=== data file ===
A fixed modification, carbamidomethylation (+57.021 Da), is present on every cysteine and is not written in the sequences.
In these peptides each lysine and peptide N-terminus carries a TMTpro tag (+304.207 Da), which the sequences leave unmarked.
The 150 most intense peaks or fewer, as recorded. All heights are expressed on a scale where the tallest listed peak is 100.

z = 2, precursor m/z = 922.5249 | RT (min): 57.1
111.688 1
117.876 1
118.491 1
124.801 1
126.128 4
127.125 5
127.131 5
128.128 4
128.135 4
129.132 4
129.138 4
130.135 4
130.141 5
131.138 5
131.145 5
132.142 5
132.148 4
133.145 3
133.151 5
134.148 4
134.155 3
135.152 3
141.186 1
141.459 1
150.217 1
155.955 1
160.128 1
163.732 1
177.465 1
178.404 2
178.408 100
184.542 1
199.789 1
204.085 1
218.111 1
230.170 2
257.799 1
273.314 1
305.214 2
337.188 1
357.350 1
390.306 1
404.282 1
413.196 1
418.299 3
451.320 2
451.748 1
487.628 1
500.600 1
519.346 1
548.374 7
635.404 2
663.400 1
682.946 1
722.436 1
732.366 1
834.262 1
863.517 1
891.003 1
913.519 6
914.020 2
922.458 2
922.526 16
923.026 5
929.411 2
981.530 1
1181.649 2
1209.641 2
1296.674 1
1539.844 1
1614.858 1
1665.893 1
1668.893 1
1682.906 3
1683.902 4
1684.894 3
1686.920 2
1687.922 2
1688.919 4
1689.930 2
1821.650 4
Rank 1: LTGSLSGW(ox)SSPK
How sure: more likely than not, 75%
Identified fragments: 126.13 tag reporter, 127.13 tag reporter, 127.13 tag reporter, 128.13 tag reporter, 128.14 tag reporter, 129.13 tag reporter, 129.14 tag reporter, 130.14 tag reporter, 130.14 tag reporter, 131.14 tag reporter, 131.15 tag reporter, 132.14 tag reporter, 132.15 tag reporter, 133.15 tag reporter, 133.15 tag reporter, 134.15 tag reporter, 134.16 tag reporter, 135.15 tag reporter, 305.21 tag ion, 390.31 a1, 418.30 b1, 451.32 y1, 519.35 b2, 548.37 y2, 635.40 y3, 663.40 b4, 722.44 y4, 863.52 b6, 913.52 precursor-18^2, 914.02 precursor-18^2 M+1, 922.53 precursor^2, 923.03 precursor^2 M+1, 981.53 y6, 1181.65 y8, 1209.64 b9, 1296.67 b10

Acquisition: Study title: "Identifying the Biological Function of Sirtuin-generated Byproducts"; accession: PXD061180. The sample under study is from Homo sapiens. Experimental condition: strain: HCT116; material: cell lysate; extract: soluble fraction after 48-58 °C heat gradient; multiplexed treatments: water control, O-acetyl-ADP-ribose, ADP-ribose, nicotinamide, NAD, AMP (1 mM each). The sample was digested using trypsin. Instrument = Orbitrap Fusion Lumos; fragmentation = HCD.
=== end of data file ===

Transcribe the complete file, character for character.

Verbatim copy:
A fixed modification, carbamidomethylation (+57.021 Da), is present on every cysteine and is not written in the sequences.
In these peptides each lysine and peptide N-terminus carries a TMTpro tag (+304.207 Da), which the sequences leave unmarked.
The 150 most intense peaks or fewer, as recorded. All heights are expressed on a scale where the tallest listed peak is 100.

z = 2, precursor m/z = 922.5249 | RT (min): 57.1
111.688 1
117.876 1
118.491 1
124.801 1
126.128 4
127.125 5
127.131 5
128.128 4
128.135 4
129.132 4
129.138 4
130.135 4
130.141 5
131.138 5
131.145 5
132.142 5
132.148 4
133.145 3
133.151 5
134.148 4
134.155 3
135.152 3
141.186 1
141.459 1
150.217 1
155.955 1
160.128 1
163.732 1
177.465 1
178.404 2
178.408 100
184.542 1
199.789 1
204.085 1
218.111 1
230.170 2
257.799 1
273.314 1
305.214 2
337.188 1
357.350 1
390.306 1
404.282 1
413.196 1
418.299 3
451.320 2
451.748 1
487.628 1
500.600 1
519.346 1
548.374 7
635.404 2
663.400 1
682.946 1
722.436 1
732.366 1
834.262 1
863.517 1
891.003 1
913.519 6
914.020 2
922.458 2
922.526 16
923.026 5
929.411 2
981.530 1
1181.649 2
1209.641 2
1296.674 1
1539.844 1
1614.858 1
1665.893 1
1668.893 1
1682.906 3
1683.902 4
1684.894 3
1686.920 2
1687.922 2
1688.919 4
1689.930 2
1821.650 4
Rank 1: LTGSLSGW(ox)SSPK
How sure: more likely than not, 75%
Identified fragments: 126.13 tag reporter, 127.13 tag reporter, 127.13 tag reporter, 128.13 tag reporter, 128.14 tag reporter, 129.13 tag reporter, 129.14 tag reporter, 130.14 tag reporter, 130.14 tag reporter, 131.14 tag reporter, 131.15 tag reporter, 132.14 tag reporter, 132.15 tag reporter, 133.15 tag reporter, 133.15 tag reporter, 134.15 tag reporter, 134.16 tag reporter, 135.15 tag reporter, 305.21 tag ion, 390.31 a1, 418.30 b1, 451.32 y1, 519.35 b2, 548.37 y2, 635.40 y3, 663.40 b4, 722.44 y4, 863.52 b6, 913.52 precursor-18^2, 914.02 precursor-18^2 M+1, 922.53 precursor^2, 923.03 precursor^2 M+1, 981.53 y6, 1181.65 y8, 1209.64 b9, 1296.67 b10

Acquisition: Study title: "Identifying the Biological Function of Sirtuin-generated Byproducts"; accession: PXD061180. The sample under study is from Homo sapiens. Experimental condition: strain: HCT116; material: cell lysate; extract: soluble fraction after 48-58 °C heat gradient; multiplexed treatments: water control, O-acetyl-ADP-ribose, ADP-ribose, nicotinamide, NAD, AMP (1 mM each). The sample was digested using trypsin. Instrument = Orbitrap Fusion Lumos; fragmentation = HCD.